The smallest warm-weather penguin, this bird has black plumage with the white colored frontal area as well as white spots around the body. The black head of Galápagos penguin features white markings on both sides of the head, stretching down from above each eye, circling back and descending to the neck. Below these head markings, the bird has a small collar of black colored feathers, fading away towards the back. Then, below this black collar, the penguin has a white streak, extending across the length of the body, in both directions. And finally, the bird has a black band, stretching below and in parallel with the white streak. The feet of Galápagos penguin are dark and the beak is slender.
These penguins inhabit the Galápagos Islands, off the western coast of Ecuador. The species is found along the coastlines of the Galápagos archipelago, but the highest concentration of the penguins is on Fernandina Island as well as the west coast of Isabela Island. These birds construct their nests in sheltered coastal areas. Galápagos penguins can be seen resting on both rocky and sandy beaches.
Due to temperate waters of their range, Galápagos penguins are non-migratory, living in the same area throughout the year. They are social birds, gathering into large colonies, where they hunt together as well as find protection from predators. When the weather gets too hot, the penguins stretch out their flippers to cool off. In order to prevent their feet from getting sunburned on land, they usually hold their flippers over their feet, protecting it from direct rays. At the sunrise, these diurnal penguins leave their burrows, spending their time eating, socializing with members of their colony, caring for the chicks and playing in the water. At the sunset, the birds return back to their burrows by marching.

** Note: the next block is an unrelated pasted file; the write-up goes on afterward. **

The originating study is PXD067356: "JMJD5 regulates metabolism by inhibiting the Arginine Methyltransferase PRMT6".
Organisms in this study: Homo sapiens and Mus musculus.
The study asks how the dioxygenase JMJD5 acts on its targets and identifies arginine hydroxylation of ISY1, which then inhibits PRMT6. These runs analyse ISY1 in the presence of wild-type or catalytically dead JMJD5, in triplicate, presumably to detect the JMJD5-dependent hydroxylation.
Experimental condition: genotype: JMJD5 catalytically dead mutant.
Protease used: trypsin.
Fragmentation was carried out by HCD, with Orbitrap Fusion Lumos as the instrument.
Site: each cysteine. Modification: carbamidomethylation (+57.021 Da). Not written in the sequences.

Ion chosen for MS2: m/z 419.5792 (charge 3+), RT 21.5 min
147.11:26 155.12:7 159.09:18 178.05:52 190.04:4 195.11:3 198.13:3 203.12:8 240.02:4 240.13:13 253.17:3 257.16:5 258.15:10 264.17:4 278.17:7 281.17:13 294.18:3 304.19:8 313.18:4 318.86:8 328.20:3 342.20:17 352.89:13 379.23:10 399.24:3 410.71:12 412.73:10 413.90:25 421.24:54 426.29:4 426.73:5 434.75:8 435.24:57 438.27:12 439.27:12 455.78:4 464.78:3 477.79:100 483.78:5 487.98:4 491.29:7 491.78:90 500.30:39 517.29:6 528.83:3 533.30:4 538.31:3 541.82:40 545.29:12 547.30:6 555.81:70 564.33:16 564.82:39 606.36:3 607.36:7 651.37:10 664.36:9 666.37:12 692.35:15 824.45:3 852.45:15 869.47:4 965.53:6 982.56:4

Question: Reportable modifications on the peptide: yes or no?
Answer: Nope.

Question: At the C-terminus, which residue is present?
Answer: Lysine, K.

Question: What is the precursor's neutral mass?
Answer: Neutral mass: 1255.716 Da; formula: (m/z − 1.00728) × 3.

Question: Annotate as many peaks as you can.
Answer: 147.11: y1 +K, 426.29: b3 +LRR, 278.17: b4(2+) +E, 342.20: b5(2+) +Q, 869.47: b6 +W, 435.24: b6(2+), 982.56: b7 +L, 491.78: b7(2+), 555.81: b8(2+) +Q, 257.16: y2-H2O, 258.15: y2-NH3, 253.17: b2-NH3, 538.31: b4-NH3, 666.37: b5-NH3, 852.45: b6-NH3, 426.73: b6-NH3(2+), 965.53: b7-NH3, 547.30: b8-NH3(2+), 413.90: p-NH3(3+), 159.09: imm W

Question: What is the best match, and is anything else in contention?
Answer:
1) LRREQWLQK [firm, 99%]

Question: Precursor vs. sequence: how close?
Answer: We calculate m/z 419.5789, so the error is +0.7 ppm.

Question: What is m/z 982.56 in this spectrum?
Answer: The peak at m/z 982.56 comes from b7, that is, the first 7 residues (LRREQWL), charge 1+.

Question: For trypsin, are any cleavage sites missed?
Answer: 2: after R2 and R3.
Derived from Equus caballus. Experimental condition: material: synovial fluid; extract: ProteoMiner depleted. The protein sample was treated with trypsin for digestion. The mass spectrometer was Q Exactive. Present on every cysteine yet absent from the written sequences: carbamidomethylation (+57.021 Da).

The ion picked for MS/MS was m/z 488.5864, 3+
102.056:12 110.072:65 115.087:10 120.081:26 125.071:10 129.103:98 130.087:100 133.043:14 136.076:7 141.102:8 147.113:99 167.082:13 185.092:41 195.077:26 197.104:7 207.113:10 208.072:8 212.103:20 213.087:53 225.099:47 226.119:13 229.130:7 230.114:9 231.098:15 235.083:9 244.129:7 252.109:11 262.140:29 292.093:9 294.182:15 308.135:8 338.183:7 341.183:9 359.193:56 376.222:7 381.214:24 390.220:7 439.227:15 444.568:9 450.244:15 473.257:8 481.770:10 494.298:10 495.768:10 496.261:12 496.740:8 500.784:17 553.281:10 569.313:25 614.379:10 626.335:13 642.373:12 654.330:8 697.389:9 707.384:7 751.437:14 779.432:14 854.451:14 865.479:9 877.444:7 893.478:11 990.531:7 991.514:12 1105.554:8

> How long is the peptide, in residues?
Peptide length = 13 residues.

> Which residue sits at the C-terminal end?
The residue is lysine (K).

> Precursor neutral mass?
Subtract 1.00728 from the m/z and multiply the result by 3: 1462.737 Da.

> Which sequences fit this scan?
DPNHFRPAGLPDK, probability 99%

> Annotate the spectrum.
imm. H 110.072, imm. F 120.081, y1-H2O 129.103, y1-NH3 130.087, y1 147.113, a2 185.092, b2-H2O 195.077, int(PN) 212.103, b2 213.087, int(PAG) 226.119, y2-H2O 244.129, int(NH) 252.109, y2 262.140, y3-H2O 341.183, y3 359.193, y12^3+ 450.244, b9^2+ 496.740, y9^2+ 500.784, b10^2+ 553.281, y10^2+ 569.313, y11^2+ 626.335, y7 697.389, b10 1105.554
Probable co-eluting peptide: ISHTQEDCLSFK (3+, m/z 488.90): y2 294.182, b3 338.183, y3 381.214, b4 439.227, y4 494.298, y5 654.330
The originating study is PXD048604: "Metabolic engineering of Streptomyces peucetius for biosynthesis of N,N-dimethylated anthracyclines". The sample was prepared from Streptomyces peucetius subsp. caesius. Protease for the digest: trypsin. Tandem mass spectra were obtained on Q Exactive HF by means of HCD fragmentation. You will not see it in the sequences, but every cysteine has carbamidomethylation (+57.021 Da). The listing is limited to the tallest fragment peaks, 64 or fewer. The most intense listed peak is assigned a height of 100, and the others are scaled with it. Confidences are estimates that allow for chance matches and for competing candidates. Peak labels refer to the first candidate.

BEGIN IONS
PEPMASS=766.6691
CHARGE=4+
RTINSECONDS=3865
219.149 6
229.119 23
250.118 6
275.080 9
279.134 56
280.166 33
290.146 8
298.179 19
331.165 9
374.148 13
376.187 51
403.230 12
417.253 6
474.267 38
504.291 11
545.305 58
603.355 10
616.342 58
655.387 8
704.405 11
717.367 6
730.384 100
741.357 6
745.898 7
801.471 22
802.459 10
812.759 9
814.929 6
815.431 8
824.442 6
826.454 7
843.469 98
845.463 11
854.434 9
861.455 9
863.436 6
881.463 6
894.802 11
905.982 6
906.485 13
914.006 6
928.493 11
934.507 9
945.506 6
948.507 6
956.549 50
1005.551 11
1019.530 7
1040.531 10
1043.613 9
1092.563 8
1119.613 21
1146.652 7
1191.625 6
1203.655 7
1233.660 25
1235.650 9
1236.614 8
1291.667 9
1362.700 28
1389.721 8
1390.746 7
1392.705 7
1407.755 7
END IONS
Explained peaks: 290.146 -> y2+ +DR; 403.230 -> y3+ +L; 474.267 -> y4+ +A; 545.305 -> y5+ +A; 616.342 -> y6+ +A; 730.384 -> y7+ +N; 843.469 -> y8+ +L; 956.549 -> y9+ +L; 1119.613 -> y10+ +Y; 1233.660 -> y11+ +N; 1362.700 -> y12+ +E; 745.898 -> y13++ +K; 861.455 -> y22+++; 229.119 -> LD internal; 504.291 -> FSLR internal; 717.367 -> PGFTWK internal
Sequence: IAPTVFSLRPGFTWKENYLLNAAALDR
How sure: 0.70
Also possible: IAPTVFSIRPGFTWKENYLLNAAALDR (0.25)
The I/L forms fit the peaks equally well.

These birds are carnivores (piscivores), consuming small marine invertebrates as well as all small species of fish, including mullets, sardines, pilchards, and anchovies.
These penguins have a monogamous mating system, forming lifelong pairs. Galápagos penguins mate all year round with a peak period, lasting from May to July. These birds typically build their nests in caves or volcanic-formed hollows, where the eggs can be protected from the sunlight. The female lays 1-2 eggs, which are incubated by both parents during 38-40 days. Meanwhile, if both eggs hatch, the parents will raise only a single chick. During the incubation period as well as after hatching, one of the parents stays with the eggs or hatchling, and the other leaves the nest to forage. For the first month of its life, the chick is cared by both parents, after which they leave the baby on its own, going to sea. Fledging occurs at about 60 days of age. Galápagos penguins are completely independent at 3-6 months old. Sexual maturity is reached at 4-6 years old for males and at 3-4 years for females.
Galápagos penguins are exposed to global climate change. They are threatened by their natural predators as well as the El Niño Southern Oscillation, which decreases the amount of shoaling fish, which, in turn, reduces reproduction success and brings to starvation. In addition, the birdsare occasionally drowned in fisheries and suffer from oil spills.
Presently, the population of Galápagospenguin is decreasing, being estimated at 1,200 mature individuals throughout the area of their habitat. For this reason, on the IUCN Red List, the species is classified as Endangered(EN).
Preying on a wide variety of marine organisms, the penguins control numbers of these species’ populations in the coastal waters of Galápagos archipelago. In addition, these penguins are important prey species for other marine and avian predators of the area.